Renewed thoughts about Dr. Martin Luther King Jr.January 21st, 2013 by marcie
Recently someone I was talking with told me he thought we should not have a holiday for Dr. Martin Luther King Jr. but rather a day to celebrate civil rights. He went on to say he thought Dr. King was a “glory hound.” That statement took me aback, because I have mostly heard people voice respect for the work Dr. King did for the civil rights movement.
After mulling it over for a few days, I have decided that the person I was talking to must not ever have been involved in grass roots organizing. Movements need spokespersons; they need to be given a face. Dr. King was the face of the civil rights movement. That may mean those folks in the spotlight, like Dr. King, get the attention and much of the credit for work really being done by many, but those spokespersons are an essential part of making steps forward for justice. In Dr. King’s case, he was an inspiring spokesperson and a galvanizing force for the civil rights movement, and he is still an inspiration for those of us working towards social justice. As he became famous, he was able to leverage that fame to help many communities desegregate, as well as help reduce discrimination for workers and in housing.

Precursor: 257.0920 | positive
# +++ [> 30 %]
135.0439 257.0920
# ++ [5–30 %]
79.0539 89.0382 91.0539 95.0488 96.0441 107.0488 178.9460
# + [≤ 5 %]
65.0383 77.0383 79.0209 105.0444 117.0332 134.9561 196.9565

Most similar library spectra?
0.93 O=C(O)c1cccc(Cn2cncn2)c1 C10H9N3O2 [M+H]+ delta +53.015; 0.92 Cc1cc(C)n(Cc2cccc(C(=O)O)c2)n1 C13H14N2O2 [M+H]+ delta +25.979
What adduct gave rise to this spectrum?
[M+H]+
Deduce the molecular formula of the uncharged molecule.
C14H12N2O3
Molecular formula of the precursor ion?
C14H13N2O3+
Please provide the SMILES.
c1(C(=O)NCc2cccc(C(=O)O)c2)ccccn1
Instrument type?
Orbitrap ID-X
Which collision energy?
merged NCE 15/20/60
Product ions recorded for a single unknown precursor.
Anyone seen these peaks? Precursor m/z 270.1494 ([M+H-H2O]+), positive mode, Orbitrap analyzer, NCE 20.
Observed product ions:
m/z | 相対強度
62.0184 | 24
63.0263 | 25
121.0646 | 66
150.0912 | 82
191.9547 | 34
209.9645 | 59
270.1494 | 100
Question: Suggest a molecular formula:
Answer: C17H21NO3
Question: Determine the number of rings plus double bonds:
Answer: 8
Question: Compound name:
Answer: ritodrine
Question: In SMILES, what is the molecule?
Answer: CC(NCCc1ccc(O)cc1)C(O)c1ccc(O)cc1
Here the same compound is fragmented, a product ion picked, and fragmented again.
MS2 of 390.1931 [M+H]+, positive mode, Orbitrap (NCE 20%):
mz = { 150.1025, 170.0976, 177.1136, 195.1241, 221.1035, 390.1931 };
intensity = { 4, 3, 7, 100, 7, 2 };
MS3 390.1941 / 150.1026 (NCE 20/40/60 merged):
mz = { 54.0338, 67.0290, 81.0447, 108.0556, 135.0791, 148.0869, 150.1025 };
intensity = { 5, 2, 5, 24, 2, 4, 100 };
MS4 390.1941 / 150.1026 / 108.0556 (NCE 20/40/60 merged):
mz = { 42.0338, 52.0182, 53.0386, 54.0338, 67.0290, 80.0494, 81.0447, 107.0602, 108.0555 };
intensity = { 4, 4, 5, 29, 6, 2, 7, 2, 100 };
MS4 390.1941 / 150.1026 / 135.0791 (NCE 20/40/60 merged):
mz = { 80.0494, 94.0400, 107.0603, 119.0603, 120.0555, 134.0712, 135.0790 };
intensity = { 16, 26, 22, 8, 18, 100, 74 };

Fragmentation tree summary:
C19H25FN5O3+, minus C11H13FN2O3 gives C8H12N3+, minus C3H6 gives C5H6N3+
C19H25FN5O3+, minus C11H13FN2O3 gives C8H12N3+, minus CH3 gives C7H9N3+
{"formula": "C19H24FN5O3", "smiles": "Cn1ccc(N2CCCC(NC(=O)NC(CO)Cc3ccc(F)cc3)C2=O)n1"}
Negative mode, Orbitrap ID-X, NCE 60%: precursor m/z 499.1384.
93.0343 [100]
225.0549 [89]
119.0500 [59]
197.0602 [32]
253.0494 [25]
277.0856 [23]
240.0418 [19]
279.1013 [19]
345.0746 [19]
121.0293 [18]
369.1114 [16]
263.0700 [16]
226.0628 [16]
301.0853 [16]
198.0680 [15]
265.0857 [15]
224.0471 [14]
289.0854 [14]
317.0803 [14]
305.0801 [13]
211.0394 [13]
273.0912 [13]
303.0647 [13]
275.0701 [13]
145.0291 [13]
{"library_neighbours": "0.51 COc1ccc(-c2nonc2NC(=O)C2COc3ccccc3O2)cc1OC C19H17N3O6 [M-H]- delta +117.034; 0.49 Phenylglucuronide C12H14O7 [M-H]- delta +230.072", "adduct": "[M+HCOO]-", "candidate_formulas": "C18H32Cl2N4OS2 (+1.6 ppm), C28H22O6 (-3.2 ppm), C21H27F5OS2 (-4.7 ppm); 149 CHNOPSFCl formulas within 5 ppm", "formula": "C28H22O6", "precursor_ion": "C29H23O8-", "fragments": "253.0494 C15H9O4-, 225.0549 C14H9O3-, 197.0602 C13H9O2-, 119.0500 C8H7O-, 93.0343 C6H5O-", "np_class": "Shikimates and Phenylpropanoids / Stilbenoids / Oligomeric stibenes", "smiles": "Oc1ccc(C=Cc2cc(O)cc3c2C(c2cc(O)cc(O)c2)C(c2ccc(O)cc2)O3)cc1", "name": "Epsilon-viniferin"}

I have mentioned this before, but it is worth repeating: In his Letter from Birmingham Jail (April 16, 1963), Martin Luther King, Jr. said, “Injustice anywhere is a threat to justice everywhere.” That still rings true for me.
I have been involved in grass roots organizing and I understand that the organizations that I work with have executive directors and board chairpersons, and that those folks are often the ones talking to the media while many of us work more quietly in the background. We are not in it for the glory. We are not working on the issues we care about for the credit. We are trying to do our part to make positive changes in our communities, and in the greater world. There is a place for us that are quiet to do good work, as well as a place for the spokespeople.
Dr. Martin Luther King Jr.’s legacy lives on with the work still being done for justice.
*** Some other quotes from Dr. Martin Luther King, Jr. ***
“In the End, we will remember not the words of our enemies, but the silence of our friends.”
“Our lives begin to end the day we become silent about things
~ Martin Luther King Jr., I Have a Dream: Writings and Speeches That Changed the World
“The ultimate measure of a man is not where he stands in moments of comfort and convenience, but where he stands at times of challenge and controversy.”
“The time is always right to do the right thing”